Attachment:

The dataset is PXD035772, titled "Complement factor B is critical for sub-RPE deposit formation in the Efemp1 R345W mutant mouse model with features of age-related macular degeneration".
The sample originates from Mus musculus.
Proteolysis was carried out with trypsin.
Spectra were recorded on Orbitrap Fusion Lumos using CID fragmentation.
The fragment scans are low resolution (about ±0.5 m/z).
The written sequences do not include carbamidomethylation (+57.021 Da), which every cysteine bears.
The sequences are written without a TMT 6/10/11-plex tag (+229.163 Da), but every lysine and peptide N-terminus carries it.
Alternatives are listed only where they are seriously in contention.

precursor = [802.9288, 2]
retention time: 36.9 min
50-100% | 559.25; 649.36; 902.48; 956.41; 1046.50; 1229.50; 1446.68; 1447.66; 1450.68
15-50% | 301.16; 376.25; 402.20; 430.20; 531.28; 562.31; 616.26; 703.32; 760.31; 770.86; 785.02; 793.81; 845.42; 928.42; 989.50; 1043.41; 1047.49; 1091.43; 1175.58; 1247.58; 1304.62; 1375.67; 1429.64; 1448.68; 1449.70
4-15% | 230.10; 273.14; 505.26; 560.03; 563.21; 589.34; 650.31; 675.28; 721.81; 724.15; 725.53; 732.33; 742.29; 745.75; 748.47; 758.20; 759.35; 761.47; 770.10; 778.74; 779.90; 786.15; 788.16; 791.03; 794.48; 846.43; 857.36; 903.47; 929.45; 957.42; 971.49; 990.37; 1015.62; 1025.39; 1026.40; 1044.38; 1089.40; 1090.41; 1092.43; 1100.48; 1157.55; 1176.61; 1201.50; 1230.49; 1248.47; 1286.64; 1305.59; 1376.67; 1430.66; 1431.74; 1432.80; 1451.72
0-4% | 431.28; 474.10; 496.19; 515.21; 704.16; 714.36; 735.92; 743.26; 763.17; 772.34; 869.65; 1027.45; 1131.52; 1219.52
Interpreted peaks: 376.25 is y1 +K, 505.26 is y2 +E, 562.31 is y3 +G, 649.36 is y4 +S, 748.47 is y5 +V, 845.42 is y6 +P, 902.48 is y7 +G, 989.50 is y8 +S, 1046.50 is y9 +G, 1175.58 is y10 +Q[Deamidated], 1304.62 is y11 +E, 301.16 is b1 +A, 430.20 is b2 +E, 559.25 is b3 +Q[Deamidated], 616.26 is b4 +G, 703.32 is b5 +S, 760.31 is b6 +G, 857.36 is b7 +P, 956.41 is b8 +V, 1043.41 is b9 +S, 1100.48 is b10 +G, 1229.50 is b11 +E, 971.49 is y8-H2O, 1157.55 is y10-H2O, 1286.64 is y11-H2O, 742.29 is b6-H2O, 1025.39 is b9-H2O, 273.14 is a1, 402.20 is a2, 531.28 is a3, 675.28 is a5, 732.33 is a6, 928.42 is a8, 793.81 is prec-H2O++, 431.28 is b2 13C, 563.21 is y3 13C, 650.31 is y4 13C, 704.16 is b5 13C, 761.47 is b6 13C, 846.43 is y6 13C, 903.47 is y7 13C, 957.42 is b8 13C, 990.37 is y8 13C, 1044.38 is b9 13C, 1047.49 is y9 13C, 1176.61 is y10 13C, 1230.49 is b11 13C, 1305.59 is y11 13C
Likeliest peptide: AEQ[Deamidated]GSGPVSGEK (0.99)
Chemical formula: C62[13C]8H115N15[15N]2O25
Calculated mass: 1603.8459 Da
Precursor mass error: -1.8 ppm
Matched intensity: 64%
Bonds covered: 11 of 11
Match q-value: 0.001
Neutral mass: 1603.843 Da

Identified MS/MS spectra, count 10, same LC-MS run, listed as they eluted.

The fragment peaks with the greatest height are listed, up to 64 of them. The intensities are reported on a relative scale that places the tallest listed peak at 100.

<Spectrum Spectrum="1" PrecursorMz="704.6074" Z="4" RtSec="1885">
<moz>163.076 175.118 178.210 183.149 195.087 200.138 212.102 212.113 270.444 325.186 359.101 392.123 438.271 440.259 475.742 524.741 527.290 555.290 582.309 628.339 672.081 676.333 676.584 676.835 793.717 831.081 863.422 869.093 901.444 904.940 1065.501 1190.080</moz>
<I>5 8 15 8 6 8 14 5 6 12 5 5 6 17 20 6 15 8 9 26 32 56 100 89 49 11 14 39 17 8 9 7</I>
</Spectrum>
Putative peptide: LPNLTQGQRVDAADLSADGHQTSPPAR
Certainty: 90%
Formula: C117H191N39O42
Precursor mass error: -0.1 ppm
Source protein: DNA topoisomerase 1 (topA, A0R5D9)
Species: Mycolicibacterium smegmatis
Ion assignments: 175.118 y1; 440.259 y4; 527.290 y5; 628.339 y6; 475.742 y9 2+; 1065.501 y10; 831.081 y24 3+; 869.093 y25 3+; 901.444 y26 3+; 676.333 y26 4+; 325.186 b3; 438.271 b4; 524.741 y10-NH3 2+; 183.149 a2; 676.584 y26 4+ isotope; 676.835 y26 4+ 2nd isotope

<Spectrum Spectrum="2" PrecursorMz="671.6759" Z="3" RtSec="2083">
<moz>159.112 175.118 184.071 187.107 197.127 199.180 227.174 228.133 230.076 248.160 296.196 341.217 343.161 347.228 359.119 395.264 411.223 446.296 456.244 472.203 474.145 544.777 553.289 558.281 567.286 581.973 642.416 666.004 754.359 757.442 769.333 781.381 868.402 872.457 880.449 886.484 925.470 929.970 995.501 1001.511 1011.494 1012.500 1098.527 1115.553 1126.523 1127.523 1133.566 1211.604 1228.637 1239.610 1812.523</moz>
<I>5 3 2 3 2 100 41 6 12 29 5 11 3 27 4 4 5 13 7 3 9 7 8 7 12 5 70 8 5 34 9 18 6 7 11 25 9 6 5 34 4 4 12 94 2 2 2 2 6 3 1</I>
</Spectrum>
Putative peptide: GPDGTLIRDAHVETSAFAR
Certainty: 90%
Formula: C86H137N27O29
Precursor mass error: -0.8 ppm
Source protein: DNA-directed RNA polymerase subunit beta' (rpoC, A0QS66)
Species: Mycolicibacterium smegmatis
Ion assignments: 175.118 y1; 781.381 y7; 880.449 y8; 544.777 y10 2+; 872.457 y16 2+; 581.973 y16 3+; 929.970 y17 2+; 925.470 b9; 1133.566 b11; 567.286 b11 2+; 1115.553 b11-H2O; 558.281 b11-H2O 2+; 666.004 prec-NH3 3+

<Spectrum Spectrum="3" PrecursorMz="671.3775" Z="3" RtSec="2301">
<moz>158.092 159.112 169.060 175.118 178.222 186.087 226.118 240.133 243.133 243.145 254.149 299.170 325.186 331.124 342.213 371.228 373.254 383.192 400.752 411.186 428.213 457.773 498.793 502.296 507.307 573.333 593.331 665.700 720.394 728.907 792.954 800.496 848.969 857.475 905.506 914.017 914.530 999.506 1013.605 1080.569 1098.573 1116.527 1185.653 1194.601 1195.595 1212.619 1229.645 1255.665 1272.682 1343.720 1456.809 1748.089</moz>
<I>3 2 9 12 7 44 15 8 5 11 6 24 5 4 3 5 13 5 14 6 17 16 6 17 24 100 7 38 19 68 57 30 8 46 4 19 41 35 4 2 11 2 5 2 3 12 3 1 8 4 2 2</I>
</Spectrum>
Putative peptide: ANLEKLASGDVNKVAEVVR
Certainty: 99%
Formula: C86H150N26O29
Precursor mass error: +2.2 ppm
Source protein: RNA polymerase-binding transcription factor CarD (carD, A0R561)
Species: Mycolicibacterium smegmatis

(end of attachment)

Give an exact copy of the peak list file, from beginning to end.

The dataset is PXD035772, titled "Complement factor B is critical for sub-RPE deposit formation in the Efemp1 R345W mutant mouse model with features of age-related macular degeneration".
The sample originates from Mus musculus.
Proteolysis was carried out with trypsin.
Spectra were recorded on Orbitrap Fusion Lumos using CID fragmentation.
The fragment scans are low resolution (about ±0.5 m/z).
The written sequences do not include carbamidomethylation (+57.021 Da), which every cysteine bears.
The sequences are written without a TMT 6/10/11-plex tag (+229.163 Da), but every lysine and peptide N-terminus carries it.
Alternatives are listed only where they are seriously in contention.

precursor = [802.9288, 2]
retention time: 36.9 min
50-100% | 559.25; 649.36; 902.48; 956.41; 1046.50; 1229.50; 1446.68; 1447.66; 1450.68
15-50% | 301.16; 376.25; 402.20; 430.20; 531.28; 562.31; 616.26; 703.32; 760.31; 770.86; 785.02; 793.81; 845.42; 928.42; 989.50; 1043.41; 1047.49; 1091.43; 1175.58; 1247.58; 1304.62; 1375.67; 1429.64; 1448.68; 1449.70
4-15% | 230.10; 273.14; 505.26; 560.03; 563.21; 589.34; 650.31; 675.28; 721.81; 724.15; 725.53; 732.33; 742.29; 745.75; 748.47; 758.20; 759.35; 761.47; 770.10; 778.74; 779.90; 786.15; 788.16; 791.03; 794.48; 846.43; 857.36; 903.47; 929.45; 957.42; 971.49; 990.37; 1015.62; 1025.39; 1026.40; 1044.38; 1089.40; 1090.41; 1092.43; 1100.48; 1157.55; 1176.61; 1201.50; 1230.49; 1248.47; 1286.64; 1305.59; 1376.67; 1430.66; 1431.74; 1432.80; 1451.72
0-4% | 431.28; 474.10; 496.19; 515.21; 704.16; 714.36; 735.92; 743.26; 763.17; 772.34; 869.65; 1027.45; 1131.52; 1219.52
Interpreted peaks: 376.25 is y1 +K, 505.26 is y2 +E, 562.31 is y3 +G, 649.36 is y4 +S, 748.47 is y5 +V, 845.42 is y6 +P, 902.48 is y7 +G, 989.50 is y8 +S, 1046.50 is y9 +G, 1175.58 is y10 +Q[Deamidated], 1304.62 is y11 +E, 301.16 is b1 +A, 430.20 is b2 +E, 559.25 is b3 +Q[Deamidated], 616.26 is b4 +G, 703.32 is b5 +S, 760.31 is b6 +G, 857.36 is b7 +P, 956.41 is b8 +V, 1043.41 is b9 +S, 1100.48 is b10 +G, 1229.50 is b11 +E, 971.49 is y8-H2O, 1157.55 is y10-H2O, 1286.64 is y11-H2O, 742.29 is b6-H2O, 1025.39 is b9-H2O, 273.14 is a1, 402.20 is a2, 531.28 is a3, 675.28 is a5, 732.33 is a6, 928.42 is a8, 793.81 is prec-H2O++, 431.28 is b2 13C, 563.21 is y3 13C, 650.31 is y4 13C, 704.16 is b5 13C, 761.47 is b6 13C, 846.43 is y6 13C, 903.47 is y7 13C, 957.42 is b8 13C, 990.37 is y8 13C, 1044.38 is b9 13C, 1047.49 is y9 13C, 1176.61 is y10 13C, 1230.49 is b11 13C, 1305.59 is y11 13C
Likeliest peptide: AEQ[Deamidated]GSGPVSGEK (0.99)
Chemical formula: C62[13C]8H115N15[15N]2O25
Calculated mass: 1603.8459 Da
Precursor mass error: -1.8 ppm
Matched intensity: 64%
Bonds covered: 11 of 11
Match q-value: 0.001
Neutral mass: 1603.843 Da

Identified MS/MS spectra, count 10, same LC-MS run, listed as they eluted.

The fragment peaks with the greatest height are listed, up to 64 of them. The intensities are reported on a relative scale that places the tallest listed peak at 100.

<Spectrum Spectrum="1" PrecursorMz="704.6074" Z="4" RtSec="1885">
<moz>163.076 175.118 178.210 183.149 195.087 200.138 212.102 212.113 270.444 325.186 359.101 392.123 438.271 440.259 475.742 524.741 527.290 555.290 582.309 628.339 672.081 676.333 676.584 676.835 793.717 831.081 863.422 869.093 901.444 904.940 1065.501 1190.080</moz>
<I>5 8 15 8 6 8 14 5 6 12 5 5 6 17 20 6 15 8 9 26 32 56 100 89 49 11 14 39 17 8 9 7</I>
</Spectrum>
Putative peptide: LPNLTQGQRVDAADLSADGHQTSPPAR
Certainty: 90%
Formula: C117H191N39O42
Precursor mass error: -0.1 ppm
Source protein: DNA topoisomerase 1 (topA, A0R5D9)
Species: Mycolicibacterium smegmatis
Ion assignments: 175.118 y1; 440.259 y4; 527.290 y5; 628.339 y6; 475.742 y9 2+; 1065.501 y10; 831.081 y24 3+; 869.093 y25 3+; 901.444 y26 3+; 676.333 y26 4+; 325.186 b3; 438.271 b4; 524.741 y10-NH3 2+; 183.149 a2; 676.584 y26 4+ isotope; 676.835 y26 4+ 2nd isotope

<Spectrum Spectrum="2" PrecursorMz="671.6759" Z="3" RtSec="2083">
<moz>159.112 175.118 184.071 187.107 197.127 199.180 227.174 228.133 230.076 248.160 296.196 341.217 343.161 347.228 359.119 395.264 411.223 446.296 456.244 472.203 474.145 544.777 553.289 558.281 567.286 581.973 642.416 666.004 754.359 757.442 769.333 781.381 868.402 872.457 880.449 886.484 925.470 929.970 995.501 1001.511 1011.494 1012.500 1098.527 1115.553 1126.523 1127.523 1133.566 1211.604 1228.637 1239.610 1812.523</moz>
<I>5 3 2 3 2 100 41 6 12 29 5 11 3 27 4 4 5 13 7 3 9 7 8 7 12 5 70 8 5 34 9 18 6 7 11 25 9 6 5 34 4 4 12 94 2 2 2 2 6 3 1</I>
</Spectrum>
Putative peptide: GPDGTLIRDAHVETSAFAR
Certainty: 90%
Formula: C86H137N27O29
Precursor mass error: -0.8 ppm
Source protein: DNA-directed RNA polymerase subunit beta' (rpoC, A0QS66)
Species: Mycolicibacterium smegmatis
Ion assignments: 175.118 y1; 781.381 y7; 880.449 y8; 544.777 y10 2+; 872.457 y16 2+; 581.973 y16 3+; 929.970 y17 2+; 925.470 b9; 1133.566 b11; 567.286 b11 2+; 1115.553 b11-H2O; 558.281 b11-H2O 2+; 666.004 prec-NH3 3+

<Spectrum Spectrum="3" PrecursorMz="671.3775" Z="3" RtSec="2301">
<moz>158.092 159.112 169.060 175.118 178.222 186.087 226.118 240.133 243.133 243.145 254.149 299.170 325.186 331.124 342.213 371.228 373.254 383.192 400.752 411.186 428.213 457.773 498.793 502.296 507.307 573.333 593.331 665.700 720.394 728.907 792.954 800.496 848.969 857.475 905.506 914.017 914.530 999.506 1013.605 1080.569 1098.573 1116.527 1185.653 1194.601 1195.595 1212.619 1229.645 1255.665 1272.682 1343.720 1456.809 1748.089</moz>
<I>3 2 9 12 7 44 15 8 5 11 6 24 5 4 3 5 13 5 14 6 17 16 6 17 24 100 7 38 19 68 57 30 8 46 4 19 41 35 4 2 11 2 5 2 3 12 3 1 8 4 2 2</I>
</Spectrum>
Putative peptide: ANLEKLASGDVNKVAEVVR
Certainty: 99%
Formula: C86H150N26O29
Precursor mass error: +2.2 ppm
Source protein: RNA polymerase-binding transcription factor CarD (carD, A0R561)
Species: Mycolicibacterium smegmatis